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Engaging students in activities with Games: Using Games for Leaning

"If you don’t feel engaged in what you’re doing, you won’t care about it, and you’re unlikely to succeed." Learning Futures [1]


What is Game-Based Learning?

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Educational gaming makes learning experiences more engaging for students and improves their important skills, such as collaboration, creativity, and critical thinking [5].

Types of games for education vary from single-player to multi-player, from small-group card and board games to online games or alternate reality games [5].

History of Game-based Learning

The idea of using games in the classroom has started in the early 2000s. James Paul Gee introduced the effect of games on cognitive development which [1]. With Gee's initiative, many researchers have started to show interest in the potential of gaming on learning.

Game-based learning interest has grown in recent years as plenty of research continues to proof its effectiveness for learning [5].

Future of Game-based Learning

According to 2012 EDUCAUSE Horizon Report, time to adoption horizon for game-based learning is 2 to 3 years. This means game-based learning will begin to widespread in two to three years between teachers and they will start using educational games to support their activities and engage their students. So if you are planning to use games for educating your class or if you want to use it somehow but concerning and worrying about traditional stereotypical views on games and educational methods; do not worry because it will be widely used between many teachers as report shows.

Game-Based Learning: What/Why/When/Which/Who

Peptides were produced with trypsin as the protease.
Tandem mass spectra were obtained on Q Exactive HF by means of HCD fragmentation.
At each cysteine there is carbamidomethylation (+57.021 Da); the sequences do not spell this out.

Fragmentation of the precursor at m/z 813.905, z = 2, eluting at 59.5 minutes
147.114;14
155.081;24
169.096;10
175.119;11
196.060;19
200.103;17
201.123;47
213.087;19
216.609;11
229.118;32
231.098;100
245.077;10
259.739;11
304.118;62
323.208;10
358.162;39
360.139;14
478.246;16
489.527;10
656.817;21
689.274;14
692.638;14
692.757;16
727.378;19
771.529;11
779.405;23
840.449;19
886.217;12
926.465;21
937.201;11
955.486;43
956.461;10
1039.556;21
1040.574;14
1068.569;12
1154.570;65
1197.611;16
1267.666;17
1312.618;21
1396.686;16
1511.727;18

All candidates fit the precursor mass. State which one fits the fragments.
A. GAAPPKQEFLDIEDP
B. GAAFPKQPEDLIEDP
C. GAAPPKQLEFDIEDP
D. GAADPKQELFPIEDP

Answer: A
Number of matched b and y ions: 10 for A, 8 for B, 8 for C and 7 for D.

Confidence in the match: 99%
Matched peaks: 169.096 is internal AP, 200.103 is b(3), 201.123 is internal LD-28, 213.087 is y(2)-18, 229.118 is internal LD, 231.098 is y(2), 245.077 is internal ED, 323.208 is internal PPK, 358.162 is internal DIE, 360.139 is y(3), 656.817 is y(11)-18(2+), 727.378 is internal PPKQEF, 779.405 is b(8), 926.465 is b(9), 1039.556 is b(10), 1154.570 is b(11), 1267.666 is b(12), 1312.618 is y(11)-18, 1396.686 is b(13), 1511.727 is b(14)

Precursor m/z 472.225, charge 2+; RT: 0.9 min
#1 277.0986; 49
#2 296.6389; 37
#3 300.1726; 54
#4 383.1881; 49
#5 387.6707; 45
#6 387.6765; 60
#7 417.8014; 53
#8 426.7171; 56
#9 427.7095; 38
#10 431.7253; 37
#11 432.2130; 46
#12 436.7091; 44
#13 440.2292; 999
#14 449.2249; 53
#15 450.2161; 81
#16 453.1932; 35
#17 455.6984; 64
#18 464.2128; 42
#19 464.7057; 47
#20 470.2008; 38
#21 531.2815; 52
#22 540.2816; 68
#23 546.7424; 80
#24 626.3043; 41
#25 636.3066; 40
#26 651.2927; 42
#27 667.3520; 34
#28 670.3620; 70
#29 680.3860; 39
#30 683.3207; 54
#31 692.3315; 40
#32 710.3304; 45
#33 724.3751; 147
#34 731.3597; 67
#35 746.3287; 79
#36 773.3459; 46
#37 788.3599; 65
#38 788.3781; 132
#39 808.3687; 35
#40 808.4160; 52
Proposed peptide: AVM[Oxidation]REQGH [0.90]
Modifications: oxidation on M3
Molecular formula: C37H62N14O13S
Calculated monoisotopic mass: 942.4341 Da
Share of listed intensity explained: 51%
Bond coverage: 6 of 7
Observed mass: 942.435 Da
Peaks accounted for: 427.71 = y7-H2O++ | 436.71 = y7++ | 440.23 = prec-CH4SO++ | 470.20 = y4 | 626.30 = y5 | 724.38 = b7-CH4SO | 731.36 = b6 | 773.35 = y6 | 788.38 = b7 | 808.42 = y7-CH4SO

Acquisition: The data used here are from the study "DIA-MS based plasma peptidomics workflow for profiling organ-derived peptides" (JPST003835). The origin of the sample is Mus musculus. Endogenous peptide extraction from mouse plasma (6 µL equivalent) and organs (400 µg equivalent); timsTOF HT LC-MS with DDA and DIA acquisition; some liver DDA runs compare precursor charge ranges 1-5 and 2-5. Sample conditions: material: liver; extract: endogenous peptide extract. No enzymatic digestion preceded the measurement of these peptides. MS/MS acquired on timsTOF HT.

What Games can do for Learning?

"The greatest potential of games for learning lies in their ability to foster collaboration and engage students deeply in the process of learning." [5]

In the most recent National Education Technology Plan, game-based learning was named as an ideal method of assessing student knowledge comprehension. With games students are engaged more because they are motivated to do better, get to the next level, and succeed [1].

Why Games to Learn?

So why games? Because it engages students! Because it makes students to become more interested in what you're saying; because they become more curious and active about the subject and they want to get involved in activities. As we said in the very beginning "If you don't feel engaged in what you're doing, you wont care about it, and you're unlikely to succeed." We want out students to be engaged in our lessons and we want successful students and we can achieve this with games. So why not games?

In addition to games' effects on student engagement and collaboration; many teachers around the world, especially practical science teachers choose game-based learning to support their lessons. Because there are many hazardous experiments waiting in the curriculum to be tried; however there is no way to experiment it with pupils due to health and safety issues or sometimes there is not enough materials to experiment it. However, there are hundreds of games prepared specifically for some experiments which are called simulation-based games. You can't expect your students to do dangerous experiments for you but you can expect from them to try dangerous experiments with simulation-based games.

When Games should be used?